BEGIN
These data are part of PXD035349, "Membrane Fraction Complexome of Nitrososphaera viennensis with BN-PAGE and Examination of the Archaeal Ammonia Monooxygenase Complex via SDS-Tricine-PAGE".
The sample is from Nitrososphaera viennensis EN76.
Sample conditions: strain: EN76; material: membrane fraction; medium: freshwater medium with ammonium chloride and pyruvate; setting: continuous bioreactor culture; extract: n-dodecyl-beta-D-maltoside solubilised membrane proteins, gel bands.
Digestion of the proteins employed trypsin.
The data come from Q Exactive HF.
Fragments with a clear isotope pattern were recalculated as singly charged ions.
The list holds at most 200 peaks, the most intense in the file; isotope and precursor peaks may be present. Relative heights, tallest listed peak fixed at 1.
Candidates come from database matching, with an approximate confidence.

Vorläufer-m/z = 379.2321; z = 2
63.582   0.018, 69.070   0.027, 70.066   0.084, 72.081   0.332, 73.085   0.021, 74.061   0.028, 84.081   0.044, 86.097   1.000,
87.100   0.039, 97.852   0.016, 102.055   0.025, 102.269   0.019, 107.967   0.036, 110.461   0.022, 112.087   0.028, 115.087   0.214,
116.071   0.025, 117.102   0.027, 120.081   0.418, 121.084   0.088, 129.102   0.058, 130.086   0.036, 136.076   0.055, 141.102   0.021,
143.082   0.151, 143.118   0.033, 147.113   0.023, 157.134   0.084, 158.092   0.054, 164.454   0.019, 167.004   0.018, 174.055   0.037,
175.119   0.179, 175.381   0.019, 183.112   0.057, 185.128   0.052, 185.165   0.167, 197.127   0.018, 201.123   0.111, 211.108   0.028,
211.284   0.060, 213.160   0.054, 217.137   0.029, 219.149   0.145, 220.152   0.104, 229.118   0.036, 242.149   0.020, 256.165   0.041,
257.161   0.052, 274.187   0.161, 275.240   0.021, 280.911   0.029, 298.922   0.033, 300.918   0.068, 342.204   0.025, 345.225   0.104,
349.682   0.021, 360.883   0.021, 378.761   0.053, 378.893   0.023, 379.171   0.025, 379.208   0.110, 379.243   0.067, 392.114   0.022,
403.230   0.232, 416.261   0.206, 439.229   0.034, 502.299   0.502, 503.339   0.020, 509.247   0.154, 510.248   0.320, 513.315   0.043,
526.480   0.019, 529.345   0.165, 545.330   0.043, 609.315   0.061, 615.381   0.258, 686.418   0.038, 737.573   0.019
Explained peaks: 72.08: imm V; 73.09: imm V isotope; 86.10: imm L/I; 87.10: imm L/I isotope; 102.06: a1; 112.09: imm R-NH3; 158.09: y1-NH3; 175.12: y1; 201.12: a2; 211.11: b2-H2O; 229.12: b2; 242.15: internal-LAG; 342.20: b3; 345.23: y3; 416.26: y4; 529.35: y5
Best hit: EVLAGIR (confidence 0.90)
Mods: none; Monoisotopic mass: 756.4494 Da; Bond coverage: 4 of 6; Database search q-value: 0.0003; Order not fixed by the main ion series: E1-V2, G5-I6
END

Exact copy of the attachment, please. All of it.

These data are part of PXD035349, "Membrane Fraction Complexome of Nitrososphaera viennensis with BN-PAGE and Examination of the Archaeal Ammonia Monooxygenase Complex via SDS-Tricine-PAGE".
The sample is from Nitrososphaera viennensis EN76.
Sample conditions: strain: EN76; material: membrane fraction; medium: freshwater medium with ammonium chloride and pyruvate; setting: continuous bioreactor culture; extract: n-dodecyl-beta-D-maltoside solubilised membrane proteins, gel bands.
Digestion of the proteins employed trypsin.
The data come from Q Exactive HF.
Fragments with a clear isotope pattern were recalculated as singly charged ions.
The list holds at most 200 peaks, the most intense in the file; isotope and precursor peaks may be present. Relative heights, tallest listed peak fixed at 1.
Candidates come from database matching, with an approximate confidence.

Vorläufer-m/z = 379.2321; z = 2
63.582   0.018, 69.070   0.027, 70.066   0.084, 72.081   0.332, 73.085   0.021, 74.061   0.028, 84.081   0.044, 86.097   1.000,
87.100   0.039, 97.852   0.016, 102.055   0.025, 102.269   0.019, 107.967   0.036, 110.461   0.022, 112.087   0.028, 115.087   0.214,
116.071   0.025, 117.102   0.027, 120.081   0.418, 121.084   0.088, 129.102   0.058, 130.086   0.036, 136.076   0.055, 141.102   0.021,
143.082   0.151, 143.118   0.033, 147.113   0.023, 157.134   0.084, 158.092   0.054, 164.454   0.019, 167.004   0.018, 174.055   0.037,
175.119   0.179, 175.381   0.019, 183.112   0.057, 185.128   0.052, 185.165   0.167, 197.127   0.018, 201.123   0.111, 211.108   0.028,
211.284   0.060, 213.160   0.054, 217.137   0.029, 219.149   0.145, 220.152   0.104, 229.118   0.036, 242.149   0.020, 256.165   0.041,
257.161   0.052, 274.187   0.161, 275.240   0.021, 280.911   0.029, 298.922   0.033, 300.918   0.068, 342.204   0.025, 345.225   0.104,
349.682   0.021, 360.883   0.021, 378.761   0.053, 378.893   0.023, 379.171   0.025, 379.208   0.110, 379.243   0.067, 392.114   0.022,
403.230   0.232, 416.261   0.206, 439.229   0.034, 502.299   0.502, 503.339   0.020, 509.247   0.154, 510.248   0.320, 513.315   0.043,
526.480   0.019, 529.345   0.165, 545.330   0.043, 609.315   0.061, 615.381   0.258, 686.418   0.038, 737.573   0.019
Explained peaks: 72.08: imm V; 73.09: imm V isotope; 86.10: imm L/I; 87.10: imm L/I isotope; 102.06: a1; 112.09: imm R-NH3; 158.09: y1-NH3; 175.12: y1; 201.12: a2; 211.11: b2-H2O; 229.12: b2; 242.15: internal-LAG; 342.20: b3; 345.23: y3; 416.26: y4; 529.35: y5
Best hit: EVLAGIR (confidence 0.90)
Mods: none; Monoisotopic mass: 756.4494 Da; Bond coverage: 4 of 6; Database search q-value: 0.0003; Order not fixed by the main ion series: E1-V2, G5-I6